Nanotechnology to create new lithium extraction technology

Published on by in Technology

Nanotechnology to create new lithium extraction technology

Since the downturn in the oil and gas industry, there have been repeated calls for Alberta to diversify its economy. The province invests hundreds of millions of dollars every year to help grow both the tech and green energy sectors, industries that could have a bright future in a province rich with talent.

Amanda Hall is a prime example of that. She was able to draw on her experience in resource extraction with Alberta’s oil and gas industry, developing green technology to be used in energy storage.

“There’s so many interesting parallels between lithium and oil. But it’s definitely the commodity of the future.”

Hall left her job in geophysics at Canadian Natural Resources Ltd. in 2018 and began a self-taught foray in nanotechnology. Nanotechnology is a field of research and innovation concerned with building materials and devices on the scale of atoms and molecules.

“I just started thinking about how I could build something industrially that would mimic the human kidney, and make lithium extraction better,” Hall said.

With that, Hall developed the only female-led mining technology company in the world: Summit Nanotech Corp. Using nanotechnology, Hall and her team say they have created an improved method of lithium-ion resource extraction from produced brine - 2020-11-13T093209.361.png

“We’ve come up with a much more elegant approach — I say, feminine, approach — at bringing a resource out of the ground, and then giving it to the electric vehicle sector,” Hall said.

Lithium has become a multi-million dollar industry and continues to grow with the increased use of electric vehicles, portable devices and mobile gadgets. It is estimated that by 2025, lithium demand will increase to five times today’s levels.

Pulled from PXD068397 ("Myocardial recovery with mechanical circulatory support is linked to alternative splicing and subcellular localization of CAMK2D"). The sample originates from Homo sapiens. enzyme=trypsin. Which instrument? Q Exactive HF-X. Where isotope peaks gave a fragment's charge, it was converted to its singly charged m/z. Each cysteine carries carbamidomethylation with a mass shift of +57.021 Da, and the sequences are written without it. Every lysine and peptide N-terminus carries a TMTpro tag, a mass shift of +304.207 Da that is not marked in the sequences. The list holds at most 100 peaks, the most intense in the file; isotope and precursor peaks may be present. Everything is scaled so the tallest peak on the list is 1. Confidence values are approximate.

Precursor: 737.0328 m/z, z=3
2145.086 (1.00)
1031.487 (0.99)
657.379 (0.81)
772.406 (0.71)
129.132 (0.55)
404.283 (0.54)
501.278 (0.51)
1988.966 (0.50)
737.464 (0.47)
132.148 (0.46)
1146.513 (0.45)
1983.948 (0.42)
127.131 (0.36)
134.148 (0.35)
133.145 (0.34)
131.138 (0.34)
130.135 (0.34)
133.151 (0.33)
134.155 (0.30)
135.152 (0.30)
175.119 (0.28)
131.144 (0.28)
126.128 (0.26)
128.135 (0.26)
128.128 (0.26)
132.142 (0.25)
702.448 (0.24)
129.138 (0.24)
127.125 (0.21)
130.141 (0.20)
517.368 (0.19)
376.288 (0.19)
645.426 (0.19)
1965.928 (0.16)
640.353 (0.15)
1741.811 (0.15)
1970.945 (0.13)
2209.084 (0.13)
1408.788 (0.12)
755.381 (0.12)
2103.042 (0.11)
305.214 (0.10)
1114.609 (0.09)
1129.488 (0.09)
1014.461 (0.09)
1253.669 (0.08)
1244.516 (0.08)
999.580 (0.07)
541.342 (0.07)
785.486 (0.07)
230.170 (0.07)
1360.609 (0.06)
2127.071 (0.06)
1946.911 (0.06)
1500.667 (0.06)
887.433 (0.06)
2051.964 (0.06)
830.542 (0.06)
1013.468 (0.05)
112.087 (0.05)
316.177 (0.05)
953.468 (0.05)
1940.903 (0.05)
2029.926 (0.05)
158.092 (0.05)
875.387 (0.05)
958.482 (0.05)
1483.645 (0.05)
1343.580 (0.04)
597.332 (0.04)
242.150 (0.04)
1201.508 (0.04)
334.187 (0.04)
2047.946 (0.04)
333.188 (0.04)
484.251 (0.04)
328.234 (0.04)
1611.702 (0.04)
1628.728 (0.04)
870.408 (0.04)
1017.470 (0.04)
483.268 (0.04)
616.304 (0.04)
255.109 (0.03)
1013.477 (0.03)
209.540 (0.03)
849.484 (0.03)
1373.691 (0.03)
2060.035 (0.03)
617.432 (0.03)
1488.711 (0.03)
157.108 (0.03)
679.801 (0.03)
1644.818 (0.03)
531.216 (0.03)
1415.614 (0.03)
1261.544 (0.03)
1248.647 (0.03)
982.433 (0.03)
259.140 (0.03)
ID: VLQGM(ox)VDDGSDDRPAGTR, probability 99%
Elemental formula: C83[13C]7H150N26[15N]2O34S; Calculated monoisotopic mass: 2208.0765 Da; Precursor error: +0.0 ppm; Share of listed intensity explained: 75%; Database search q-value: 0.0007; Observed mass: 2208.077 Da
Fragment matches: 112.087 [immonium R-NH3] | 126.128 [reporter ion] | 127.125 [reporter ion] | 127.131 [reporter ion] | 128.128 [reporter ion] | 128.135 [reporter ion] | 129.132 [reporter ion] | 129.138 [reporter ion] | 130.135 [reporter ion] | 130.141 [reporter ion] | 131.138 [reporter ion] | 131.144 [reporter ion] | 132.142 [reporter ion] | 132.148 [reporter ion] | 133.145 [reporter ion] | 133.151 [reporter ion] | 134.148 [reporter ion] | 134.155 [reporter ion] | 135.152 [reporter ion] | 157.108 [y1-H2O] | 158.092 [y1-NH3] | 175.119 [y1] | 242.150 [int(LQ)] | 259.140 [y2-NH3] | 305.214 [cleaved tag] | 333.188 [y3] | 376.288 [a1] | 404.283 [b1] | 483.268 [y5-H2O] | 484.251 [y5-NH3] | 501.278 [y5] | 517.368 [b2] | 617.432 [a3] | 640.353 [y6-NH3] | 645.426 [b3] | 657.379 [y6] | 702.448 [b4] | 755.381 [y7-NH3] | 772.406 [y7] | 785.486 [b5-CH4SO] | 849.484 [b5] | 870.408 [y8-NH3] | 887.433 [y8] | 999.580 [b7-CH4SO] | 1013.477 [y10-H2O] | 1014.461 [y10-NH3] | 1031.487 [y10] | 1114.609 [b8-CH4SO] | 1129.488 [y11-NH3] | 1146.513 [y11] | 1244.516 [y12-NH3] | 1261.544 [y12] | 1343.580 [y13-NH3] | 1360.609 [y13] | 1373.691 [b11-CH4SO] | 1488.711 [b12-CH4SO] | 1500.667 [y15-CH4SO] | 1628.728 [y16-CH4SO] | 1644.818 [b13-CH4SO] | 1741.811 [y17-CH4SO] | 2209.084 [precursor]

Using sponges developed through nanoscience, Hall and her team have created technology that will allow producers to extract lithium directly from the wellhead without the need for expansive ponds and toxic chemicals. The process is expected to reduce costs and decrease chemical waste by 90 per cent.

The firm’s website touts that its process is the most “green lithium extraction in the world.”

“The sponge has lithium selective cavities in it, just the exact size of a lithium-ion. And so, as if you put a fluid in against this sponge, it will only suck up lithium, nothing else, and it holds on to it. And then when you wash it, you wash the lithium off the sponge just by changing the environment it’s in. So we don’t have to use any acids,” Hall said.

Hall and her team have spent the last two-and-a-half years in the lab perfecting their design and are now building the company’s first full-scale 12-metre tall unit. “It’s our baby, but it’s huge,” Hall said. “It’s a mini-refinery, essentially.”

That “mini-refinery” will then be sent via shipping container to the first of the company’s three pilot partners: Lithium Chile.

The other two partners are Saskatchewan-based Prairie Lithium and 3 Proton Lithium (3PL) Operating Inc. in Nevada.

“Nevada is important because Elon Musk is right down the road from us. He just bought 10,000 hectares of lithium-rich clay,” Hall said. “We’ve been told that Elon is watching us, which is kind of cool.”

Not only does the innovation put Alberta on the map globally for new green energy technology, it also should mean between 50 and 200 jobs for other Albertans in the next three to five years.